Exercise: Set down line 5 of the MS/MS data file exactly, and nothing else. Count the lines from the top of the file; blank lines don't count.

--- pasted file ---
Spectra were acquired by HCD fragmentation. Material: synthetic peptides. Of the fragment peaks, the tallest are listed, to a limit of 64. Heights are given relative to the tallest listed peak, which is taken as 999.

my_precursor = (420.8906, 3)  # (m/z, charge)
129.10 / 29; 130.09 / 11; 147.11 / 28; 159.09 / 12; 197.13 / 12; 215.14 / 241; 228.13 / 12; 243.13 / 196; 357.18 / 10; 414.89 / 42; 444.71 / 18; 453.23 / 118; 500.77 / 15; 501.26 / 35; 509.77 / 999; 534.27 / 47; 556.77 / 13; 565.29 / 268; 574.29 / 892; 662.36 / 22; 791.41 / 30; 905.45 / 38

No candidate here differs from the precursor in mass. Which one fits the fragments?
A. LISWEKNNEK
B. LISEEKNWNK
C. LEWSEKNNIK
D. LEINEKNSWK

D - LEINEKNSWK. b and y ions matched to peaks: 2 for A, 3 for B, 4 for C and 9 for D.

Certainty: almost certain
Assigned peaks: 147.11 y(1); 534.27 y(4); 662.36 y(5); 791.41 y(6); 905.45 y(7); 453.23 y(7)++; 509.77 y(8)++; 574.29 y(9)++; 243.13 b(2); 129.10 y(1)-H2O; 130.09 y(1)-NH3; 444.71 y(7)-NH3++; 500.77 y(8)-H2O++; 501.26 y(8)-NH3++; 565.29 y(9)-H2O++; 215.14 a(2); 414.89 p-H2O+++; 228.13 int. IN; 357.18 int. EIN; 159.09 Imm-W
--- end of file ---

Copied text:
A. LISWEKNNEK